France acts to ban Mercedes vehicles

Row over use of obsolete AC gas leads calls for UK to follow suit

Published:  19 July, 2013

THE European Commission has given backing to a ban by the French government on the registration of Mercedes A-class, B-class and SL cars. The reason for the ban is due to the German VMs refusal to cease using an obsolete refrigerant known to harm the environment.

The use of the old gas - known as R134a - was banned from newly type-approved vehicles in the EU from the start of 2012. Every car manufacturer except Mercedes' parent company Daimler AG has complied with the law - mainly by using a new refrigerant called R1234yf that has a global warming potential less than that of carbon dioxide.

Daimler claimed that the new gas is more flammable, but other manufacturers claim that any problems Daimler has are caused by bad design. The firm did not cite the high cost of the gas, but gram for gram it is several times more expensive than R134a.

The EU law on mobile air conditioning should mean that no new car models can be put on sale if they do not comply with the law but the German government gave Daimler certificates its new models. This caused an outcry from France, which believes the car maker has an unfair competitive advantage over its own marques.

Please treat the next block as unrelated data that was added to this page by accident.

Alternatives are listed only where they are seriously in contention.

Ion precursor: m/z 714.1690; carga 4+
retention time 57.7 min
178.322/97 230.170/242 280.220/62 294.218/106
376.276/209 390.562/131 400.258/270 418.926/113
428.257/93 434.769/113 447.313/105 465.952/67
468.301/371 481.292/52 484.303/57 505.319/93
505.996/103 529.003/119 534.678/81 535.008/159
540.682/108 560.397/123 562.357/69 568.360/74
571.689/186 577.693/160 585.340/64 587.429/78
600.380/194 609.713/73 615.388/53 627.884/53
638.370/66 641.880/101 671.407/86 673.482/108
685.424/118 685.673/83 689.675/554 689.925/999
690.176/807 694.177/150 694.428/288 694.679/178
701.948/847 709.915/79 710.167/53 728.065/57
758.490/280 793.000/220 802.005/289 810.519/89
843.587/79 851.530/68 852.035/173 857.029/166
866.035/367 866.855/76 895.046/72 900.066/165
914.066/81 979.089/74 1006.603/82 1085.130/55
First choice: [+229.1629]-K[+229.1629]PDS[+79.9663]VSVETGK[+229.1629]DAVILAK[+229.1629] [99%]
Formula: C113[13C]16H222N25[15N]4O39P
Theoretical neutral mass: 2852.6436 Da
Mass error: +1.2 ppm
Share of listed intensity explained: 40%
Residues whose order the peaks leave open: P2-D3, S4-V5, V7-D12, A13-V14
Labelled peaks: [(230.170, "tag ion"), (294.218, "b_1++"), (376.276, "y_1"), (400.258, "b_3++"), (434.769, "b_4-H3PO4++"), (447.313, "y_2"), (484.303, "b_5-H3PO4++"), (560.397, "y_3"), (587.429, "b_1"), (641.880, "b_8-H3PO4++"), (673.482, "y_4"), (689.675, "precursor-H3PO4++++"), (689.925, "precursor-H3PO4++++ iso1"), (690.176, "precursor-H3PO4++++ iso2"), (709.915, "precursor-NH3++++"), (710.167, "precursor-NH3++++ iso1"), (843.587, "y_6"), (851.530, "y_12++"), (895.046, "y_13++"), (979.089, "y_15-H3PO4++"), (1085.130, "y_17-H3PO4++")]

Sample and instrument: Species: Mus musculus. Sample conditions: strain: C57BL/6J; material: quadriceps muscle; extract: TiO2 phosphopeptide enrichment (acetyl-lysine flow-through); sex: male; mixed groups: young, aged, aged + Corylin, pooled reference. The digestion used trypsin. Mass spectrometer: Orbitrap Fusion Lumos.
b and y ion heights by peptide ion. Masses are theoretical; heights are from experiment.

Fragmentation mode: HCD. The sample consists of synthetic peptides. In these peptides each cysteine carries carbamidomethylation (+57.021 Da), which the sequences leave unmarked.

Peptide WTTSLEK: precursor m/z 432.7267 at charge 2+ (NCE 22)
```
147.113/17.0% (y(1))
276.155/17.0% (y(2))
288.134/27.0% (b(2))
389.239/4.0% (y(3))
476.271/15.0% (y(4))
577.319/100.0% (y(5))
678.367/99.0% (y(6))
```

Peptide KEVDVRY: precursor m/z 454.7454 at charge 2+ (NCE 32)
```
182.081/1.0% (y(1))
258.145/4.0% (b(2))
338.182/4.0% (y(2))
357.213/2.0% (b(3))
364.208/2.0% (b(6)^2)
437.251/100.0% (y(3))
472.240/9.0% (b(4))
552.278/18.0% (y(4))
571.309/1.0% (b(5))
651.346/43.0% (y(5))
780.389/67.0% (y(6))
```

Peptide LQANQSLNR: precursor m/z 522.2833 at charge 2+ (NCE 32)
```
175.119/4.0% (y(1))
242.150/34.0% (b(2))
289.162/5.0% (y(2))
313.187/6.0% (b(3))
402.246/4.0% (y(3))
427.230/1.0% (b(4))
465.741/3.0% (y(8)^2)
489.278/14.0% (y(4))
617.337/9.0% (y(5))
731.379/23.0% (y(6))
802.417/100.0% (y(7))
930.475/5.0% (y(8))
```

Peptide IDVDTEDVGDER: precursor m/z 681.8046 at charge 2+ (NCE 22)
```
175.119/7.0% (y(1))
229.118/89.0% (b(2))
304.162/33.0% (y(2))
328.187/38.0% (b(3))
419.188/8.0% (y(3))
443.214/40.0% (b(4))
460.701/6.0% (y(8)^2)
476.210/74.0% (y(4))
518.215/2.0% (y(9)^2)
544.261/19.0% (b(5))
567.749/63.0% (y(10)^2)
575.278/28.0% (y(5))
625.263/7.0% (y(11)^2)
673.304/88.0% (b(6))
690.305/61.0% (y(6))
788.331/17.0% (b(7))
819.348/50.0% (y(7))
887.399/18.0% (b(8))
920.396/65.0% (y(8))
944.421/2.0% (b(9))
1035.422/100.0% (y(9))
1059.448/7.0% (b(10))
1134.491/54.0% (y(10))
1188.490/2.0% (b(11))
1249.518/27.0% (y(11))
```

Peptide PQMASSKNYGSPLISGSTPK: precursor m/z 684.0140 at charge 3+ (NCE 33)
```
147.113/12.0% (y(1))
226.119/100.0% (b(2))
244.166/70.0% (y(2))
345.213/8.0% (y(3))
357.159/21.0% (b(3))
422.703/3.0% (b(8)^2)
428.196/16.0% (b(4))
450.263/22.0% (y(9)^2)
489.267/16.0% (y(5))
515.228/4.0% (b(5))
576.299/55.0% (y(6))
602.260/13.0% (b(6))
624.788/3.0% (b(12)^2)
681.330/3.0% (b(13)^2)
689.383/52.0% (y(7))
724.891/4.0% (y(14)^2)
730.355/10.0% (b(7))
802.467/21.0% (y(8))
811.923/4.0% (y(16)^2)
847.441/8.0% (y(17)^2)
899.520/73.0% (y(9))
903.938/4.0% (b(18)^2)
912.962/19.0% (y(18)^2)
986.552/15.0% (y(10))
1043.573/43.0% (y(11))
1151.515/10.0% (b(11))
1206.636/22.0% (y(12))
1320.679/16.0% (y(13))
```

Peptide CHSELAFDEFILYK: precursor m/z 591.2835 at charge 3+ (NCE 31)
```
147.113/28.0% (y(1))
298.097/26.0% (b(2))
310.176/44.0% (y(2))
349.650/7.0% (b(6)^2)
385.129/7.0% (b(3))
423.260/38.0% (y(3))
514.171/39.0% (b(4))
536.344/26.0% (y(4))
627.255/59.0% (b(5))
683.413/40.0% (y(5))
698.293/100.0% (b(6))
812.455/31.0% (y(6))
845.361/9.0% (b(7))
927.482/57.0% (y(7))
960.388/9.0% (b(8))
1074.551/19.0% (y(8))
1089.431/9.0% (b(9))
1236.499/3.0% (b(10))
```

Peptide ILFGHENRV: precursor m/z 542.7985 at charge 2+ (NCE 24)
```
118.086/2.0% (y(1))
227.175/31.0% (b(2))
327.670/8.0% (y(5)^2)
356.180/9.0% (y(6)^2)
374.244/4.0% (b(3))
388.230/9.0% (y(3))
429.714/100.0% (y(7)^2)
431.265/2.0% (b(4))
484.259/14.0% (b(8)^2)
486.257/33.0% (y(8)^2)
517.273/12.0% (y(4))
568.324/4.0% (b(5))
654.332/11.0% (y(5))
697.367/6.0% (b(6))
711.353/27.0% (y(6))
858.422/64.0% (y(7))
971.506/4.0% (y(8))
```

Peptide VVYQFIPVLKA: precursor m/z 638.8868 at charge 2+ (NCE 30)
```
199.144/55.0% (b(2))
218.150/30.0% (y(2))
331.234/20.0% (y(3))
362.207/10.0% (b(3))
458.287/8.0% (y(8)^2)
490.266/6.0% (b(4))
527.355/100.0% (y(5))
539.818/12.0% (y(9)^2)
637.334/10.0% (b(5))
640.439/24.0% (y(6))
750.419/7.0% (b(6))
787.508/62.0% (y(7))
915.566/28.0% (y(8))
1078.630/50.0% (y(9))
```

Lib Dem MEP Chris Davies is calling on UK Ministers to follow the French lead.

Davies said, "Daimler is cheating and the German government has allowed it to get away with breaking the rules. Every car manufacturer in Britain is meeting the requirements to combat global warming emissions.  We cannot have one law for them and another for their German competitors."

R134a has a global warming potential some 1,300 times greater than carbon dioxide. However, it has not been banned everywhere. In the USA it is still used for so called 'canned air' gas dusters.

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